As the World and Its Moon Turn
by Mary Gottschalk
Based on the Gregorian calendar that has ruled the Western world since 1582, New Year’s Day falls seven days after Christmas.
But for many Asian residents of Iowa, the New Year arrives this year on January 23. That Monday will bring the first new moon in the “lunisolar” calendar, which reflects both the solar year and the monthly phase of the moon.
For those who celebrate a lunar New Year, the ritual goes well beyond a late-night party and a soon-forgotten resolution. For the Chinese, New Year’s rituals can last for two weeks, and the Vietnamese celebrate for a minimum of three days.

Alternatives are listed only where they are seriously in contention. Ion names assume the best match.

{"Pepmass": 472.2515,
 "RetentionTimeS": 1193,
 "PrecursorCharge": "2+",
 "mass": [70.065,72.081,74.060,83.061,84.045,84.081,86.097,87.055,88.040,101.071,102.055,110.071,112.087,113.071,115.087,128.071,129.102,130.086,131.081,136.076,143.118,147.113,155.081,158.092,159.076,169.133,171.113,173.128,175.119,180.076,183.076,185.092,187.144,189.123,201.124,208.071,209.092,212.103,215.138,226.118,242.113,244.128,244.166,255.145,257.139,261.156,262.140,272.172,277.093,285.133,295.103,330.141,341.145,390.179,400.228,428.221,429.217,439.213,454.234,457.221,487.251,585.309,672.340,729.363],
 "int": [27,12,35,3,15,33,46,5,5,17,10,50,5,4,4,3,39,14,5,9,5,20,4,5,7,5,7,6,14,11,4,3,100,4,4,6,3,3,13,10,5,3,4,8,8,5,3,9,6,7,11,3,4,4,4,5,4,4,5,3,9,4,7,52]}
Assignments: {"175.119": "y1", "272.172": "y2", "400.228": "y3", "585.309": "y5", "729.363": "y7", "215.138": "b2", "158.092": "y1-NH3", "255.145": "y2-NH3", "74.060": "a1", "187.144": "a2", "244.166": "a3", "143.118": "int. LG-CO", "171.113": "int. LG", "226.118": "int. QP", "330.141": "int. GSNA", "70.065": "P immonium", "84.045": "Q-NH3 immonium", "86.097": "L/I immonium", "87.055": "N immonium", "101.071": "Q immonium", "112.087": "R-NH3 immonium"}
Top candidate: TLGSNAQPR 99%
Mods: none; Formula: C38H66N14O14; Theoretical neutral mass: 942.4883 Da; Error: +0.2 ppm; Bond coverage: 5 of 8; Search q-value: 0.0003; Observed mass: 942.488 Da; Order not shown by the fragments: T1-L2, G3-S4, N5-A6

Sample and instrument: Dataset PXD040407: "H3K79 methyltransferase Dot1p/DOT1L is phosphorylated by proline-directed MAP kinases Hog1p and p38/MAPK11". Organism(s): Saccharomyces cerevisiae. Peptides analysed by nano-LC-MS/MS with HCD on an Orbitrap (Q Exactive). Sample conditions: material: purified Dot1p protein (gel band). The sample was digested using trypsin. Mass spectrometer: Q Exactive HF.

In both cultures, the days before the New Year are used to prepare food for the upcoming celebrations, buy new clothes for children, and clean homes to sweep away bad luck. “We don’t do any cleaning on New Year’s Day,” clarifies San Wong, a Chinese American who heads the Iowa Department of Human Resources, “because it might sweep out good fortune.”
Rituals shared by both cultures include giving a red envelope filled with money to children, nieces and nephews, employees, and other younger people in one’s circle, as well as visiting senior family members and graves of deceased relatives. Rules define who does what on which day. Celebrations, whether family affairs or community-wide festivities, involve huge quantities of traditional foods. “It is important,” says Wong, “to have extra food to provide for the future.”